Living End Meaning

(idiomatic, preceded by the) The most extreme form of something or the final and most impactful development in a series of events — whether favorable or unfavorable

Example: 1963 Feb. 26, Murray Olderman, "Wilt Hurts Warriors Despite High Average," Sarasota Journal, p. 15 (retrieved 1 Nov 2013):
  This is the guy who was supposed to be the living end when he came into the NBA in 1959. Yet the Warriors have never been better than second with him.
1979 April 27, David Powell, "Compromise Workmen's Comp Measure Sent to Governor," Lakeland Ledger, p. 3C (retrieved 1 Nov 2013):
  â€œWe don't pretend that this bill is going to be the living end,” Senate President Phil Lewis said. “. . . But hopefully this is landmark legislation.”
1987 Jan. 25, Howard Thompson, "Critics' Choices: Television," New York Times (retrieved 1 Nov 2013):
  Hitchcock uses a dazzling bag of tricks in Saboteur (1942)—Sunday at 2 A.M. on Channel 9—and that Statue of Liberty torch-hanger is the living end.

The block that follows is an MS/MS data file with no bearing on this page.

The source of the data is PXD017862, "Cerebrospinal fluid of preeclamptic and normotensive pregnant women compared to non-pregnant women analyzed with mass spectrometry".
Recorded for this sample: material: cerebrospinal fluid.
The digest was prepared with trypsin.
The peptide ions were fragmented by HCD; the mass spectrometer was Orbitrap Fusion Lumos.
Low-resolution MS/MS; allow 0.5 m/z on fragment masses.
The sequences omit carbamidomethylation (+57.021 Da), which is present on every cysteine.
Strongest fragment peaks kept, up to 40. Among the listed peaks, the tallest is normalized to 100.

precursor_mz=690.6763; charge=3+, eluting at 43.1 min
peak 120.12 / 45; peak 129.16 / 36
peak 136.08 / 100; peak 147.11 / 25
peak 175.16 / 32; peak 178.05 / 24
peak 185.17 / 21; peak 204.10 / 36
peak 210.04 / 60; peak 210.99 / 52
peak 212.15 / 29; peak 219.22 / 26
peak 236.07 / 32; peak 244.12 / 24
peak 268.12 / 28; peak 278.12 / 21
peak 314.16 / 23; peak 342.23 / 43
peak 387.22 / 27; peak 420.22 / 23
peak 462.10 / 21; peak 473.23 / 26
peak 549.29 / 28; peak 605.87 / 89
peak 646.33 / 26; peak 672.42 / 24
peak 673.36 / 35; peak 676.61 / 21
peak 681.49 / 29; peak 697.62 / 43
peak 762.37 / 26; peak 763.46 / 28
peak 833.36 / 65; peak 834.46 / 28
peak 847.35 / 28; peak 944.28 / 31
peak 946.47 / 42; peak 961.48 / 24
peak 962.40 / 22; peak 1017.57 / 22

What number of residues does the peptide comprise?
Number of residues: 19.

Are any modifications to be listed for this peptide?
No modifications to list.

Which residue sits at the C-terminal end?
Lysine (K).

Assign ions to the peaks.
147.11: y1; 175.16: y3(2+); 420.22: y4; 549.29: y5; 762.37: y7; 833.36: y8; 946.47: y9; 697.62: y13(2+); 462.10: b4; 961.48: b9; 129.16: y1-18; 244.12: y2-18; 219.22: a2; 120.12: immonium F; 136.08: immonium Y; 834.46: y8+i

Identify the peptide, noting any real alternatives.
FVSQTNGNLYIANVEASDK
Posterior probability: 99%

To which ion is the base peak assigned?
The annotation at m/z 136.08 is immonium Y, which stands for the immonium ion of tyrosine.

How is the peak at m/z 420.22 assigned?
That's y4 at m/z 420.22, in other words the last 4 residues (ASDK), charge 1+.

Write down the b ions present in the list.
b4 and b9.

1995, Harry Combs, Brules, ISBN 9780440217282, p. 76:
  â€œCat Brules, you're the living end! You're the worst boy I ever seen.”
1996, David Paul Ausubel, Ego: Development and Psychopathology, ISBN 9781412822336, p. 60:
  â€œWell, it's the same old sixes and sevens at our house. The children are driving me wild, now that school is out, and I don't know if I really do want to go on living with him. Last night was the living end.”
2006 Aug. 8, Lowell Cohn, "Commentary: Juice up all the athletes," Spartanburg Herald-Journal, p. D2 (retrieved 1 Nov 2013):
  I know that sounds cynical, but this latest scandal with cyclist Floyd Landis is the living end.